Canada carried out a vital role in the Battle of the Atlantic and the air war over Germany, and contributed forces to the campaigns of western Europe beyond what might be expected of a small nation of then only 11 million people. A Canadian soldier with a German prisoner who was captured during the Dieppe Raid. Roosevelt, Canadian PM W. Between and more than one million Canadian men and women served full-time in the armed services.
Beyond Rosie the Riveter: Women's Contributions During World War II by Sean Irwin Overview Although often understated, the social, economic, and political contributions of American women have all had profound effects on the course of this nation.
For evidence of this, one needs to look no further than the many roles that women have played during wartime.
Not only was Canada’s war effort in World War II far more extensive than that in World War I, but it also had a much more lasting impact on Canadian society. By the end of the war, more than 1,, Canadians (about 50, of whom were women) had served in the three services. One of Canada's major contributions to the war was the Commonwealth Air Training Plan, in which over , Allied pilots and air crews received training at bases in Canada. Canada is widely recognized for its key role in the Battle of the Atlantic. Canada's Key Contributions To World War II The Role of First Nations in the Second World War Victory Bonds and Rationing On The Home Front During the war most crucial goods were saved and rationed in order to be sent overseas to soldiers on the front lines.
From the Revolutionary War's "Molly Pitcher" to the thousands of women serving the United States military today, women have not only had a direct impact on the conflicts of their times but have also successfully transformed such experiences into opportunities for future generations. Never was this more apparent than during World War II.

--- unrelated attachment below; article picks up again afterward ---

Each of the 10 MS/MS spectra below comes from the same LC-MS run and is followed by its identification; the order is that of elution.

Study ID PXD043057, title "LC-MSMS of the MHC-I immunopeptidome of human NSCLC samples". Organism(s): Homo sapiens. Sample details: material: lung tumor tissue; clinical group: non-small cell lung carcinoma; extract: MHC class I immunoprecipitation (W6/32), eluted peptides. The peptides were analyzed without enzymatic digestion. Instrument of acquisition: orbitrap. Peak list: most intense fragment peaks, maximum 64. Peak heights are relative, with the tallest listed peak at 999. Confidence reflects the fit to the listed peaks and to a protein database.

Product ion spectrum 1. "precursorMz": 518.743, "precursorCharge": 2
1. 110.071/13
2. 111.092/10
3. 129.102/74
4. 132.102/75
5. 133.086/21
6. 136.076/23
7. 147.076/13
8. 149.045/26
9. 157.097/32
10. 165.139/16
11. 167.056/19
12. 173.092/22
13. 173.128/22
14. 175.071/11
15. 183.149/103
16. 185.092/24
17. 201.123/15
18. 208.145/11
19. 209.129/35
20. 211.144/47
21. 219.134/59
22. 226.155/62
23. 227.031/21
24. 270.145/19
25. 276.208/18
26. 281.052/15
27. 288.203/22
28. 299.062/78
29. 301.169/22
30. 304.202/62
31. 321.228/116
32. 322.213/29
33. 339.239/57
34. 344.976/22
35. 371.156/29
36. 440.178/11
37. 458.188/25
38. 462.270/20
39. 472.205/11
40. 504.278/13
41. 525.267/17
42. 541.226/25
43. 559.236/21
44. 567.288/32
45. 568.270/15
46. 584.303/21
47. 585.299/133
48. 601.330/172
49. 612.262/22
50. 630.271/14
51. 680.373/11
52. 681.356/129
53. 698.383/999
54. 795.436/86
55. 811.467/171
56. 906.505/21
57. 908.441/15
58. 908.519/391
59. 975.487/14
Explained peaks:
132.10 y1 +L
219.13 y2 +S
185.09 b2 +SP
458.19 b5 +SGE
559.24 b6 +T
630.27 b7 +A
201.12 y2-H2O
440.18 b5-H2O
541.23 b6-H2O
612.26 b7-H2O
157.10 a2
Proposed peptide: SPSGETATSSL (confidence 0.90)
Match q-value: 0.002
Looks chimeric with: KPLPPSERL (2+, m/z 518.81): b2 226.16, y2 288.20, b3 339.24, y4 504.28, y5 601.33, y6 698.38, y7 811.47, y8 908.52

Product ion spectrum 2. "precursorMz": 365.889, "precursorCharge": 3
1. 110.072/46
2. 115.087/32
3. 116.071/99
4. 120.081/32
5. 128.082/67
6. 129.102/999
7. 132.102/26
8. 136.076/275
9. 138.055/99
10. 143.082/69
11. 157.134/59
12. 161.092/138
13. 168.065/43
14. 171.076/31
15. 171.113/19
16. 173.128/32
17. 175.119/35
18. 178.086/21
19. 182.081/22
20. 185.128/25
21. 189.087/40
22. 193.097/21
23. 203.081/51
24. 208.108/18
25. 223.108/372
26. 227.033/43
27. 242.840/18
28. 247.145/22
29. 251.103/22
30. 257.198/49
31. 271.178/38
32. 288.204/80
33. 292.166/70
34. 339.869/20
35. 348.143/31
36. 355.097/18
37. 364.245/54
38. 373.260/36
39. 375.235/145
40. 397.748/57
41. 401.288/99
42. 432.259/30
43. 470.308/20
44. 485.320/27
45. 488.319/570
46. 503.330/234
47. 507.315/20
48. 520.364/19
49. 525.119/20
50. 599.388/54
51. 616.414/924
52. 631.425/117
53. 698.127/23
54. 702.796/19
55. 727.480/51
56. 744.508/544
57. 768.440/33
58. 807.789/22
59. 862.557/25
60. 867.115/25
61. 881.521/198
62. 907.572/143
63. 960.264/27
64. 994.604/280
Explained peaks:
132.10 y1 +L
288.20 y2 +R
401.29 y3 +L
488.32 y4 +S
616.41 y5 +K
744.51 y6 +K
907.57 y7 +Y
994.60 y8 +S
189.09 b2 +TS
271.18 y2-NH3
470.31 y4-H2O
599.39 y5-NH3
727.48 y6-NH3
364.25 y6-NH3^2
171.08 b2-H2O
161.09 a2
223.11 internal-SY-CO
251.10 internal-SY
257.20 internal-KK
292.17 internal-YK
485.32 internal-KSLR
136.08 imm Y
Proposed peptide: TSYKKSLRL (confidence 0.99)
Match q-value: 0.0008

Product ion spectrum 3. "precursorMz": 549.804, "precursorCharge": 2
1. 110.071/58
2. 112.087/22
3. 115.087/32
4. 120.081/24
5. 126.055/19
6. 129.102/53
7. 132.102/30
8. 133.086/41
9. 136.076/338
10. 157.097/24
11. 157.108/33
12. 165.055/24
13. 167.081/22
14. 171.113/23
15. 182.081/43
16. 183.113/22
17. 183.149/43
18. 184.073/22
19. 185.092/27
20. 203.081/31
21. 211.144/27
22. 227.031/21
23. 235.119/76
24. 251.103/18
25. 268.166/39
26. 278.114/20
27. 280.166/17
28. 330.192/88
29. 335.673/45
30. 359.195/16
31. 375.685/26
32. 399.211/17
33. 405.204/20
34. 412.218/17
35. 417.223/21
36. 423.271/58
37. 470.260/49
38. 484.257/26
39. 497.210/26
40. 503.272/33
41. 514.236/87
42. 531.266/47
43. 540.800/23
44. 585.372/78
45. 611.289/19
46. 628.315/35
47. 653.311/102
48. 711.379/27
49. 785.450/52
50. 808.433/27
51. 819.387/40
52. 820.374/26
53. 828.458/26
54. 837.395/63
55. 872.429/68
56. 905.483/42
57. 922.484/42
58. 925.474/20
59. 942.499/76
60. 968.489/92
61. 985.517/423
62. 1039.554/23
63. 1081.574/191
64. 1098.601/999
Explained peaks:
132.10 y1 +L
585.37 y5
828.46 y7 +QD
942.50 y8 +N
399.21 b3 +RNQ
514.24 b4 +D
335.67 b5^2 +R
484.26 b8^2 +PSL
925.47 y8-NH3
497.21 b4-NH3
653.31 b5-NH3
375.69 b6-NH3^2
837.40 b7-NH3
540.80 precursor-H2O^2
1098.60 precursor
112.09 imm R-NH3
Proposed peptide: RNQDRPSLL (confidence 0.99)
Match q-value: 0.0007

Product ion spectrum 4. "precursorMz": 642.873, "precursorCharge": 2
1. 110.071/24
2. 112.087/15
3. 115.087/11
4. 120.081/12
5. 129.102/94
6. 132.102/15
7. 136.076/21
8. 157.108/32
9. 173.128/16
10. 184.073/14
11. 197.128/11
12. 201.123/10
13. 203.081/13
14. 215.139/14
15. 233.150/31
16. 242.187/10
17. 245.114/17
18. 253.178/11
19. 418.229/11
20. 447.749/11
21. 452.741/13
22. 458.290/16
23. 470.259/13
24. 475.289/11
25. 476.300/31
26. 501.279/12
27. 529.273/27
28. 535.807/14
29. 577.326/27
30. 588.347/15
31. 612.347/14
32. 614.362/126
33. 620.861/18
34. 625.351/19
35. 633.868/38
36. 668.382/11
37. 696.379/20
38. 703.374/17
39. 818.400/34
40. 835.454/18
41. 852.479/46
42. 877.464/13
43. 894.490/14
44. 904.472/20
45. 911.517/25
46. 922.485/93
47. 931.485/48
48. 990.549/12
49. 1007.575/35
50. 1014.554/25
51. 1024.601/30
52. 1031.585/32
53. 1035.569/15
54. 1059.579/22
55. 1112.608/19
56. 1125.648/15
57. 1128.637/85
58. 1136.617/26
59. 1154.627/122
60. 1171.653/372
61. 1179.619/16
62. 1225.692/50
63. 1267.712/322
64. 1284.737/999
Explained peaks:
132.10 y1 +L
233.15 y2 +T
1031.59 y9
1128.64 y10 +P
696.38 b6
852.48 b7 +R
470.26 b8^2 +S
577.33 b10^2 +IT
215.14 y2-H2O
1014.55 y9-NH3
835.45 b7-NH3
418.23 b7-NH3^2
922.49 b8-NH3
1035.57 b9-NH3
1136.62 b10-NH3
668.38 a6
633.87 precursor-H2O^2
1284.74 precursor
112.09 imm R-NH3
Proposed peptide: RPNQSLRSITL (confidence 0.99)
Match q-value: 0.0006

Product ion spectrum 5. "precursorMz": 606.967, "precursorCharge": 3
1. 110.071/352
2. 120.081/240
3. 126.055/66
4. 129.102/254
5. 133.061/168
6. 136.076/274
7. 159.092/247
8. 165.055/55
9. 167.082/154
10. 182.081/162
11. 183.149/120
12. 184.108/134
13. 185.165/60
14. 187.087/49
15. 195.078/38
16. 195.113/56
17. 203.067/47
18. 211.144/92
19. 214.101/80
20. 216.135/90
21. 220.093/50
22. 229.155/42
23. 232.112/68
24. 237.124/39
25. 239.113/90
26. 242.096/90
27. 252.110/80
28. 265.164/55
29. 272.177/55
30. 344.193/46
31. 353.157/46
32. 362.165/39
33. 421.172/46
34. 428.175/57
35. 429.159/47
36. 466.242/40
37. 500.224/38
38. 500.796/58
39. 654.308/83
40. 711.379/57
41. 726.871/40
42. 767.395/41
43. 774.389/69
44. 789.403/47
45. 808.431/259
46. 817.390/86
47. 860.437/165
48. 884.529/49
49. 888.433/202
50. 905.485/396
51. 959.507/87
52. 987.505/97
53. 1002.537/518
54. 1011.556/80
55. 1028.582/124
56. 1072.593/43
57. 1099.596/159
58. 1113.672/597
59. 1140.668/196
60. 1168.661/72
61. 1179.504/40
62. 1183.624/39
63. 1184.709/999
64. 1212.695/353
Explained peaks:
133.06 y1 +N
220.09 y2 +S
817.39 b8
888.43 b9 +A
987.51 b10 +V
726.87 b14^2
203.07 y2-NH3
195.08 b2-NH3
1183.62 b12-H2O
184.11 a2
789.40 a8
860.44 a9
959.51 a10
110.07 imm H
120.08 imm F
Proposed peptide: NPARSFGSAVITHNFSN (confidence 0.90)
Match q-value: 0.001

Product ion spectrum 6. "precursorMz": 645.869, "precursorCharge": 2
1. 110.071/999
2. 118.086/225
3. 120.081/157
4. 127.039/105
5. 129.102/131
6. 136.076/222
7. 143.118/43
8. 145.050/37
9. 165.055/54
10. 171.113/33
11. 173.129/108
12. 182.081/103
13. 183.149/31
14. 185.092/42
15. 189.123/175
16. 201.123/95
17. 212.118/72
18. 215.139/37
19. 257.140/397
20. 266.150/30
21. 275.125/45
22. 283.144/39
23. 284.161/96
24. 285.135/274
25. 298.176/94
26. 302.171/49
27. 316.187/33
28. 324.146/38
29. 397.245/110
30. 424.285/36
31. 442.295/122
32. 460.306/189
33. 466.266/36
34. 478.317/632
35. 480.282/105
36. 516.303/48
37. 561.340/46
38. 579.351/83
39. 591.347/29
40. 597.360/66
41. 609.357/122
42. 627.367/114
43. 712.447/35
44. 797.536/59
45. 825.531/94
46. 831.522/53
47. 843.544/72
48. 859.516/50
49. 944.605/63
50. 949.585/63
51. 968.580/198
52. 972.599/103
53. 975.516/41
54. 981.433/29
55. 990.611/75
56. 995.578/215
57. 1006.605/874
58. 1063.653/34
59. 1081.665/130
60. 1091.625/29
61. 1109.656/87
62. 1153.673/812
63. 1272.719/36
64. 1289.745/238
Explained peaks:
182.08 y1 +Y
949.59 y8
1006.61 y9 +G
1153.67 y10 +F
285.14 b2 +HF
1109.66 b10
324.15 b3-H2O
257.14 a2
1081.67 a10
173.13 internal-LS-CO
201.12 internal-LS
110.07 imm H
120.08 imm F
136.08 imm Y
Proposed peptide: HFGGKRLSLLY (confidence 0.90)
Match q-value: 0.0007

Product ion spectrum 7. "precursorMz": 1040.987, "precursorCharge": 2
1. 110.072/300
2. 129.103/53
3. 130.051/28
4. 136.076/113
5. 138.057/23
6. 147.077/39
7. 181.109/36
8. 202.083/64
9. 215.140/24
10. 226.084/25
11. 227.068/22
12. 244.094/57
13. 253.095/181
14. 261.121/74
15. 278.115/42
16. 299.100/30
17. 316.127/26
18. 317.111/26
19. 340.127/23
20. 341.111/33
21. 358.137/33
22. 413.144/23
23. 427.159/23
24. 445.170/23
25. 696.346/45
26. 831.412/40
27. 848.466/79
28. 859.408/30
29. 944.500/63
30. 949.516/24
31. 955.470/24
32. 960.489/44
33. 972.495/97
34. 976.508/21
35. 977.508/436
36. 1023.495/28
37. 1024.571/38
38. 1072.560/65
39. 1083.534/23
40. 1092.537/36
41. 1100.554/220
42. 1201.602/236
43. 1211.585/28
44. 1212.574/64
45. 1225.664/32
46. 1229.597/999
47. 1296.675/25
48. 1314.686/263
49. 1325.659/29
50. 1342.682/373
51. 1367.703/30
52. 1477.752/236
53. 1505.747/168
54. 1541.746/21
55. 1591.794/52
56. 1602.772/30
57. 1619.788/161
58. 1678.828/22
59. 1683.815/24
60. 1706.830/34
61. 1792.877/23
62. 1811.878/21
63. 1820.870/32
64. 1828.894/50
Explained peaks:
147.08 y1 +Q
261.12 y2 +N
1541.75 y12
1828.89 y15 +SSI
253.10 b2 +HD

From tomore thanwomen served in the United States military, while over six million flooded the American workforce.
Furthermore, countless women—single and married—supported the Allied war effort through activities like civic campaigning and rationing. Many American students are aware that women played a role in the Second World War.
Unfortunately this knowledge is often limited only to images of "Rosie the Riveter" and the wives and mothers left to manage households on their own. This lesson is designed to introduce and promote an interest in the many essential roles that women carried out during World War II and how they did so with great success.
The driving force of this lesson is a student project entitled "The Faces of War" see both Activity Three and the Extension Activity of this lesson for further details.
Objectives Students will build a comprehensive understanding of the many ways that American women contributed to the war effort during World War II. Students will gain an understanding of how women's efforts during World War II marked significant changes in the American economy, politics, and the military.
Students will explore and analyze a number of primary and secondary sources as well as multimedia resources. Students will apply the knowledge gained in this lesson to the development of a fictional character they create for an assigned project.